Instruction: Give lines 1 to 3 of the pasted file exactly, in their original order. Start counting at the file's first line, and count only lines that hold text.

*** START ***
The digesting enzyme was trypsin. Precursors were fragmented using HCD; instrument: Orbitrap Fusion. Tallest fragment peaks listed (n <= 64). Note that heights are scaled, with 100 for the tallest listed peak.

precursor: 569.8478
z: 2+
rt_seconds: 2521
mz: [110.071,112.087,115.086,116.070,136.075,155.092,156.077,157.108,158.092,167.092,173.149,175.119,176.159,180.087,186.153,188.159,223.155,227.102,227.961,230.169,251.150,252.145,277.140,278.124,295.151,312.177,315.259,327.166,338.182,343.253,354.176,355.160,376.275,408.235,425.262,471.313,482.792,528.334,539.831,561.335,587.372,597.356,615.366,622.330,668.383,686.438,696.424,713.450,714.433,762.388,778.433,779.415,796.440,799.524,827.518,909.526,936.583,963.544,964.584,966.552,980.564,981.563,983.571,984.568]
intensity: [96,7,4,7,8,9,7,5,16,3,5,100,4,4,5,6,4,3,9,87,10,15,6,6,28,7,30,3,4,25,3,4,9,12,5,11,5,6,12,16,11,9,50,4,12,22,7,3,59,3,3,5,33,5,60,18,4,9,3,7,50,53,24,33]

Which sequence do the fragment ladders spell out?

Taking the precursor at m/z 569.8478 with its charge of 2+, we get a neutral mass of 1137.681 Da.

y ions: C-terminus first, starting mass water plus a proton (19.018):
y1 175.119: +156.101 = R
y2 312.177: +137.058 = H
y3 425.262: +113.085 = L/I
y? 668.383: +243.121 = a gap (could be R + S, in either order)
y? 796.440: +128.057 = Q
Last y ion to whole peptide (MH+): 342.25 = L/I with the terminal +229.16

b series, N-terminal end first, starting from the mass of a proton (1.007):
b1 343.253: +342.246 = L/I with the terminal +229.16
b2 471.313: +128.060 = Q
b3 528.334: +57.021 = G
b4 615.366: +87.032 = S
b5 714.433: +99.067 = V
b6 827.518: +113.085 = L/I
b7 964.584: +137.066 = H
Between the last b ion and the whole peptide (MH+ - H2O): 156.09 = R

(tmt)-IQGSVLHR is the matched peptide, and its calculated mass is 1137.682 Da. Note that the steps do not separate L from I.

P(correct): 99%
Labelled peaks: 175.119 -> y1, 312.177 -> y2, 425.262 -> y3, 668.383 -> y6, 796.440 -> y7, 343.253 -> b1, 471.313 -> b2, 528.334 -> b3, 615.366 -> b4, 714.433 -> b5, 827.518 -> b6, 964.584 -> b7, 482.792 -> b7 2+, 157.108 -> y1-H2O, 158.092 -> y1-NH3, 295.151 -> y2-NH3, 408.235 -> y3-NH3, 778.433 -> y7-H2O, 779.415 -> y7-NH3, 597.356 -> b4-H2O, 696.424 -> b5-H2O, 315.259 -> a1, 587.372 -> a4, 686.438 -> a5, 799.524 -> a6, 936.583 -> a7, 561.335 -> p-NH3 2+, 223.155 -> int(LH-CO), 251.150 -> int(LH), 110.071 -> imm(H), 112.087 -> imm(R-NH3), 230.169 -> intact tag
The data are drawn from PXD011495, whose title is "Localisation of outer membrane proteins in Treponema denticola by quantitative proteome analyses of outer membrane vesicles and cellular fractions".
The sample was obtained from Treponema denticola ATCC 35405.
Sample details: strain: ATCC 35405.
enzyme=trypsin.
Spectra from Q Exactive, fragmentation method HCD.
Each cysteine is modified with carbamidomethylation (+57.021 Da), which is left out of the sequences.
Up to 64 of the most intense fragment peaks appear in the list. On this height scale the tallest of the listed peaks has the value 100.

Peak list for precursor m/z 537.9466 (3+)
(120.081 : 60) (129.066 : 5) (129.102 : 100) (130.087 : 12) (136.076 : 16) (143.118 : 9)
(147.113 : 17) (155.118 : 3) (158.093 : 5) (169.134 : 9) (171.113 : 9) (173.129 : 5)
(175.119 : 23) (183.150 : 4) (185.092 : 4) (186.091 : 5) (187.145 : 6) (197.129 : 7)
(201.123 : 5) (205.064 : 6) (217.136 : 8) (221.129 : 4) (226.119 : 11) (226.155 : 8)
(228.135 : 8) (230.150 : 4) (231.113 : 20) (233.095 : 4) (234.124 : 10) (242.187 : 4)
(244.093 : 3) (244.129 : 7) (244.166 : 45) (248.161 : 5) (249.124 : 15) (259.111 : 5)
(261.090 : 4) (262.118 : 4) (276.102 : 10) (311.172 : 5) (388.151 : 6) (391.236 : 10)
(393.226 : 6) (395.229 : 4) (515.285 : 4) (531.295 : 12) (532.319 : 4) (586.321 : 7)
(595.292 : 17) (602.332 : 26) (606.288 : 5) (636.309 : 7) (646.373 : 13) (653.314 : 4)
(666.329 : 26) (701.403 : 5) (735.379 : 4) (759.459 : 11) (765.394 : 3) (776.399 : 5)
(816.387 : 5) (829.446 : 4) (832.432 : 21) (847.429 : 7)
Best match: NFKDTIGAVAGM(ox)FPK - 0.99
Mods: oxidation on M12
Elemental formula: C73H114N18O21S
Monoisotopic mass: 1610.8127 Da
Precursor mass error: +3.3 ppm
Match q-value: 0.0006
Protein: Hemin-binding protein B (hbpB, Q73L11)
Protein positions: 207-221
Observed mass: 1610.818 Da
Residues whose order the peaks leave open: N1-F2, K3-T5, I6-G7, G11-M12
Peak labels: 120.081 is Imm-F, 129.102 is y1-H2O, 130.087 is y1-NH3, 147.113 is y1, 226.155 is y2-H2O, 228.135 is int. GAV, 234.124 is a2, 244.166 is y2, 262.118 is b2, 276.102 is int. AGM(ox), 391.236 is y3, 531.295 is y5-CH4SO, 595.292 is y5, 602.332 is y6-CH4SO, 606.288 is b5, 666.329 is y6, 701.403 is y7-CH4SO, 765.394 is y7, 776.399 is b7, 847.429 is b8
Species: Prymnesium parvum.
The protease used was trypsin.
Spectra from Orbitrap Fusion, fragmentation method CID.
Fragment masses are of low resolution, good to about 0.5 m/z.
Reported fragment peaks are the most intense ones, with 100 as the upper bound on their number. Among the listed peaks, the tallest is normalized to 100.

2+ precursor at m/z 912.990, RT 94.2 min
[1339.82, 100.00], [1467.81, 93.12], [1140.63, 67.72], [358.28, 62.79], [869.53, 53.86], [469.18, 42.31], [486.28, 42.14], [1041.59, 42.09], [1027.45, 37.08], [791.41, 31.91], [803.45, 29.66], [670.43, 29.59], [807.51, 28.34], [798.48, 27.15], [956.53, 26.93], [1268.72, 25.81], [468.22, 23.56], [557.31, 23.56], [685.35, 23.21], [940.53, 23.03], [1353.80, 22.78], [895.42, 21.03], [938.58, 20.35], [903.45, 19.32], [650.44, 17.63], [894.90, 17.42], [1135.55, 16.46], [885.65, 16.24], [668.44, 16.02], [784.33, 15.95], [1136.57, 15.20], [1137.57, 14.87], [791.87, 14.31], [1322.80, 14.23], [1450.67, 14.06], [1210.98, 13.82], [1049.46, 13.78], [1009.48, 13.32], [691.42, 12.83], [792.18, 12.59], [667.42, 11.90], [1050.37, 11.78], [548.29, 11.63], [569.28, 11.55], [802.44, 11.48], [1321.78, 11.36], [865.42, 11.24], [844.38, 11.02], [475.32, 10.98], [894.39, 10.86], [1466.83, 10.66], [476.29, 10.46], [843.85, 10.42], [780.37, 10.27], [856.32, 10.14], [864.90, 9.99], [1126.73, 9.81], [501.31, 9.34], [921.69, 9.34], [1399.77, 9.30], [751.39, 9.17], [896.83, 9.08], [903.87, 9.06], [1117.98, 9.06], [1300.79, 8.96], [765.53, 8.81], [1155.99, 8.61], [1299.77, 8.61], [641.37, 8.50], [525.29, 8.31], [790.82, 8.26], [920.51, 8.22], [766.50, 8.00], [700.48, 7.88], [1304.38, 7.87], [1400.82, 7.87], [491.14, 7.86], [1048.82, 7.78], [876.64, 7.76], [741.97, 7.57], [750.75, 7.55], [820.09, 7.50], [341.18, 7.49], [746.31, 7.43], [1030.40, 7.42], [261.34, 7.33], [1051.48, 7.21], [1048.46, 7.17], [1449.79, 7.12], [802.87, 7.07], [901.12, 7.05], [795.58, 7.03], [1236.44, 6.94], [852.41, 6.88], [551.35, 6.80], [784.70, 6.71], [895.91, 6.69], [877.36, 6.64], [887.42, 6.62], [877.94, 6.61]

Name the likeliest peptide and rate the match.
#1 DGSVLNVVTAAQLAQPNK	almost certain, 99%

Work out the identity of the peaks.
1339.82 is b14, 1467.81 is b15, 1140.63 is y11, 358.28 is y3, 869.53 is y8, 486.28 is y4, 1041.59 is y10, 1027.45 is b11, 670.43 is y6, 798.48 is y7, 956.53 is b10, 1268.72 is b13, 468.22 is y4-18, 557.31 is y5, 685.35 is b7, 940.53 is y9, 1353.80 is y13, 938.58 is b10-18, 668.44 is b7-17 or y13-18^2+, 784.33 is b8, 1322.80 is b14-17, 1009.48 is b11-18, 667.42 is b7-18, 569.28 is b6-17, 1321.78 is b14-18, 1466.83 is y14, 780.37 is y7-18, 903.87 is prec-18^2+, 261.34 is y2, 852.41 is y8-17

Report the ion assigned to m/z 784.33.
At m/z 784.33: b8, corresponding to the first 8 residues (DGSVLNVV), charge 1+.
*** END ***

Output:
The digesting enzyme was trypsin. Precursors were fragmented using HCD; instrument: Orbitrap Fusion. Tallest fragment peaks listed (n <= 64). Note that heights are scaled, with 100 for the tallest listed peak.

precursor: 569.8478
z: 2+